As far as costs are concerned, high-pressure laminates, like those developed by Formica, Micarta and Wilsonart, are at the scale base. These are durable materials, within their limits (you shouldn't cut on them, set hot pots on them or use abrasive cleaners). They are available just about everywhere, in sheet or postformed shapes, and in a true rainbow of colors.
Generally, prices for quartz countertops are comparable to those for granite and other high-end countertop options. DuPont estimates the installed cost of Zodiaq quartz countertops at $50 to $90 per square foot, while Formica Stone natural quartz surfacing has an MSRP of $130 per linear foot installed, though costs vary depending on the pattern and the complexity of the installation.
Most countertops are 25 inches deep (though depths of up to 55 inches are available), so you get slightly more than 2 square feet at linear-foot prices. In all cases, special orders, special edge treatments and more complex installations add to the cost.
Making a Selection
Choosing between the various brands of quartz countertops can be tricky, since they all contain essentially the same materials and are made by essentially the same process. However, there are subtle differences between the brands. Here's a quick peek at the major players.
Cambria. Based in Le Sueur, Minn., Cambria is the only U.S.-based manufacturer of quartz countertops. The family-owned parent company, Davisco Foods, made its money in food products before turning its hand to manufacturing quartz countertops in 2001. Cambria offers a 10-year warranty on its countertops, which are available in 27 colors, all of which are named for British landmarks, cities and attractions. Even the name, Cambria, is Latin for Wales, the ancestral home of the company's founders. For more information: http://www.cambriausa.com .
CaesarStone. An Israeli company, CaesarStone was the first manufacturer to make countertops from quartz, starting in 1987, and ships its products worldwide. Slabs are fabricated with a wide range of rounded, slanted and beveled edges, and are available in more than 30 colors and 40 styles. A 10-year warranty is offered on material and workmanship. For more information: http://www.caesarstoneus.com .
Formica Stone . Introduced about a year ago, Formica's natural quartz material currently comes in two stock thicknesses (2 and 3 cm) and about a dozen colors, with the emphasis on natural, organic shades. The company uses a combined acrylic/polyester resin in the mixture and offers a 10-year warranty. For more information: http://www.formica.com .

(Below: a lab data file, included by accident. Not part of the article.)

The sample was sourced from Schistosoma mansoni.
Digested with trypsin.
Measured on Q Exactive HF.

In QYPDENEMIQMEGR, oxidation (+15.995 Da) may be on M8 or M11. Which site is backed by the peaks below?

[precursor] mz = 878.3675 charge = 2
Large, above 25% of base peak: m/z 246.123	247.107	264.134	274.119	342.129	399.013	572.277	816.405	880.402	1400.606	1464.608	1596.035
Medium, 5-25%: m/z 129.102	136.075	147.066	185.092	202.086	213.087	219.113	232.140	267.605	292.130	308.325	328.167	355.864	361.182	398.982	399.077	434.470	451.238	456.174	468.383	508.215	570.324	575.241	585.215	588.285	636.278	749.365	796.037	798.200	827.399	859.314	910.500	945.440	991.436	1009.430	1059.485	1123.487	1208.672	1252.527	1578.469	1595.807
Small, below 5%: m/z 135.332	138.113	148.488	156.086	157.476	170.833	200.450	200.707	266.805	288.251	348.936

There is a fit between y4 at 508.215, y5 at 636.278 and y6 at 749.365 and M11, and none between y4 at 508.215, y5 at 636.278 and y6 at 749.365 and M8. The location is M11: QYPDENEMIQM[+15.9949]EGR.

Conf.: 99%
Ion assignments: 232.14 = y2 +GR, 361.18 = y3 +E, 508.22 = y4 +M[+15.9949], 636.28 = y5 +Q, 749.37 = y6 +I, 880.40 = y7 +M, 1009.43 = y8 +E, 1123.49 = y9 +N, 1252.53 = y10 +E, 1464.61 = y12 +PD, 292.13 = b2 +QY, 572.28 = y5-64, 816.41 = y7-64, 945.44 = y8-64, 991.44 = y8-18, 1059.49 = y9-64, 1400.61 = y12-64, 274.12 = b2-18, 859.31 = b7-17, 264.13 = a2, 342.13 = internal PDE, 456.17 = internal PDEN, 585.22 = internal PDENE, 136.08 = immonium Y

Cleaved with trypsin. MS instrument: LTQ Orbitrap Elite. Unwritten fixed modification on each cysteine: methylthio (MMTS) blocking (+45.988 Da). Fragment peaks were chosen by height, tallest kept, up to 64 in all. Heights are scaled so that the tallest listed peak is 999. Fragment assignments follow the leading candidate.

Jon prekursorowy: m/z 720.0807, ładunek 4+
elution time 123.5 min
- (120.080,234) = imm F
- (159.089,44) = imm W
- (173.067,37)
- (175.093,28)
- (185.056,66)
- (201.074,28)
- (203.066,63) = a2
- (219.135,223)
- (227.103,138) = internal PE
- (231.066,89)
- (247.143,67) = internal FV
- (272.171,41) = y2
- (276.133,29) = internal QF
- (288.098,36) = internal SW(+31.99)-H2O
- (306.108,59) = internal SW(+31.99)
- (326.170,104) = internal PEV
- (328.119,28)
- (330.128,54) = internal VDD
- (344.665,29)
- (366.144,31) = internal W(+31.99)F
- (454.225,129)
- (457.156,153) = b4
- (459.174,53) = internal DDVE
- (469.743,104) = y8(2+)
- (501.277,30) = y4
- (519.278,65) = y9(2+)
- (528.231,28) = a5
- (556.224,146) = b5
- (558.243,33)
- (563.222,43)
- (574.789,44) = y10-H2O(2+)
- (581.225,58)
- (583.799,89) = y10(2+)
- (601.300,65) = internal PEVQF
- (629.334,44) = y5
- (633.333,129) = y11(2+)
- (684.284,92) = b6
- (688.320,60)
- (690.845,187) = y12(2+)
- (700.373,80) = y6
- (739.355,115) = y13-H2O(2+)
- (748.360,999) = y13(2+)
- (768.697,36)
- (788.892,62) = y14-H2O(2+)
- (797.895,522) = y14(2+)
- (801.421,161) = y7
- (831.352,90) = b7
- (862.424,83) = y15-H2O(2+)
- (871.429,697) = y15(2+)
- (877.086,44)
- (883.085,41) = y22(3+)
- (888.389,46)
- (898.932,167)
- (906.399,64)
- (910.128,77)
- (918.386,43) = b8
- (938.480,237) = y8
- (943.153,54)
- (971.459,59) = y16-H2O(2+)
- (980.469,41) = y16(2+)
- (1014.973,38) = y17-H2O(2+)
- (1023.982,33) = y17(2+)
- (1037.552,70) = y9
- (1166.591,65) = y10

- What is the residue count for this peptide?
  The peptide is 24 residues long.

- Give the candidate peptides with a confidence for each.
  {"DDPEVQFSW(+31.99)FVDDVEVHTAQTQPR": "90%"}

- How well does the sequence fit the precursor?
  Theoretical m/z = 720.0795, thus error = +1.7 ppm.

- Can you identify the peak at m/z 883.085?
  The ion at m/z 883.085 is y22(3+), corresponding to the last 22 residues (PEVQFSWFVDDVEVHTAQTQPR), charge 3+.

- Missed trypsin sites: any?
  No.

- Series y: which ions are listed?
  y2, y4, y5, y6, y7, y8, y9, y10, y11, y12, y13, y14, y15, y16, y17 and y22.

Silestone . Although all quartz countertops are non-porous and therefore naturally resistant to bacteria like salmonella or ecoli, Silestone has one-upped the safety factor by offering its quartz countertops with built-in Microban, an EPA-approved bacterial-retardant product that inhibits growth of common bacteria, yeasts, molds and fungi on the surface. Produced in Spain by Cosentino, Silestone is available in more than 50 colors, with a 10-year warranty. According to a company spokesperson, Silestone sales have doubled each year since its introduction. For more information: www.silestoneusa.com .
Zodiaq . In 2000, more than 30 years after it originated the solid-surface countertop category with Corian, DuPont introduced Zodiaq, its entry into the quartz countertop marketplace. In fact, the two materials can easily be used together in an installation – Corian for the sink and Zodiaq for the counter, for example. Around 30 colors are available, many of which use densely faceted quartz particles to produce color depth and clarity. A 10-year warranty against defects is offered. For more information: www.zodiaq.com .
All of these manufacturers are continually adding to the colors of countertops they offer. Light colors still dominate, but there are plenty of intensely vibrant reds, greens, blues and blacks to balance that out and meet the needs of just about any homeowner.
Once you decide on a manufacturer and color, you need to locate an installer. Quartz countertops are heavy and, because of their cost, must be professionally installed to ensure proper handling and prevent damage. Carefully check the references of any installer you hire. Small mistakes make a lot of difference.
Generally, quartz is available in standard thicknesses of 3/4-inch and 1 1/8-inch, though other thicknesses are available. Because of its weight, it needs to be supported over wide spans, or there may be stress cracking. Extra support also is needed in corners and areas where joins are made, or they could crack. Due to these installation issues, companies such as DuPont, Cambria and Silestone sell only to installers who have completed installation training courses.
Today, your choice for kitchen countertops is wider than ever, and so is your chance of getting exactly what you want, getting it installed properly and having it last an exceptionally long time. Unlike the porcelain enamel countertops of our grandparents, our countertops don’t chip and rust, and come in much more than a single shade of white. It’s too soon for their durability to be truly legendary, but that’s bound to happen as time passes.